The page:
"It was the longest time I had ever been away from my family," she said. "I don't know if I could have graduated if it had not been for a few older friends I had made who shared their previous experiences with me."

While at training, she learned the ins-and-outs of emergency medicine and basic medical skills. She recalled one exercise, which she called "blood lanes."

"We went through these blood lanes where we had to treat mock casualties in a stressful environment," she explained. "It was fast-paced training, and we had to deal with them screaming, among other things."

Cleveland went through similar training at the regional medical training site at Fort Indiantown Gap, Pa., in preparation for her nine-month deployment here, where she is serving with Task Force Keystone.

Leading up to the three-month, pre-deployment mobilization, she was one of several medics tasked with training 28th Combat Aviation Brigade soldiers in basic combat medical skills. The training allows each soldier to act as a bridge between an emergency and the arrival of a medic -- often the most critical time in ensuring a patient's survival.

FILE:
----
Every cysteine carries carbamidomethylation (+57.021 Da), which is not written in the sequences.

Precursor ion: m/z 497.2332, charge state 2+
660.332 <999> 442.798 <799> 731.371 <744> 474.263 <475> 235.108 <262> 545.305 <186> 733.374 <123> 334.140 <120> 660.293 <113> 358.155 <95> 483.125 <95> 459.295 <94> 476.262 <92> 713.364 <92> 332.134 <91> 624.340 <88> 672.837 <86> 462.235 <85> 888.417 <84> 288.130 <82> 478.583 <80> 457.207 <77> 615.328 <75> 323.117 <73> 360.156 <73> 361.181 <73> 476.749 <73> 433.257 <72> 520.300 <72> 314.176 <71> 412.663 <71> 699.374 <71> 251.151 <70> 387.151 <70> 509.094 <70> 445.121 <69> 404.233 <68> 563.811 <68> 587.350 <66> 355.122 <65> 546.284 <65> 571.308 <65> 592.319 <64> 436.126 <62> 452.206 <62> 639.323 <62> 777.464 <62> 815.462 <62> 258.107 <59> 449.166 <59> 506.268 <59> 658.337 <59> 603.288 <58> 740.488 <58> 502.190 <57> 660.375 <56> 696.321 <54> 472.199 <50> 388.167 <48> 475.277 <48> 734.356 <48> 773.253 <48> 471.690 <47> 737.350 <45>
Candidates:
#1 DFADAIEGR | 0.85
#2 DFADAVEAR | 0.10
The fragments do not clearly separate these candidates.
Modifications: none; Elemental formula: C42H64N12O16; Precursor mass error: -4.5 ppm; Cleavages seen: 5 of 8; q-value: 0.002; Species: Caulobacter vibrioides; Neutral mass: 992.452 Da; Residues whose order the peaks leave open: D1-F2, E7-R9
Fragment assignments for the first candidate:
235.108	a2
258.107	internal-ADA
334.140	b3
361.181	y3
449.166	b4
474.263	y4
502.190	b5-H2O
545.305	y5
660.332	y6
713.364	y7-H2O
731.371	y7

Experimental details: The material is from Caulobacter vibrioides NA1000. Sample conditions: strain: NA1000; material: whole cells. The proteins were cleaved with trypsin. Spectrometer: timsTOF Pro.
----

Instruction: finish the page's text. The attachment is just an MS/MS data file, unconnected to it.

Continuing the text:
Her supervisor, Army Sgt. 1st Class Collin Bowser of Indiana, Pa., said Cleveland is extremely proficient at medical training.

"She has done an excellent job teaching several hundred soldiers the basics of first aid," he said. "And these are mostly soldiers who are novices at this stuff and have minimal medical experience."
Cleveland is humble about her teaching ability, but is quick to acknowledge the importance of it. "I really enjoy teaching, but it's not always easy keeping a student's attention because I'm not a dominating person," she said. "I just keep reminding myself that what I am teaching these soldiers will not only affect them, but also the people they may have to save. I may be helping my students save a life."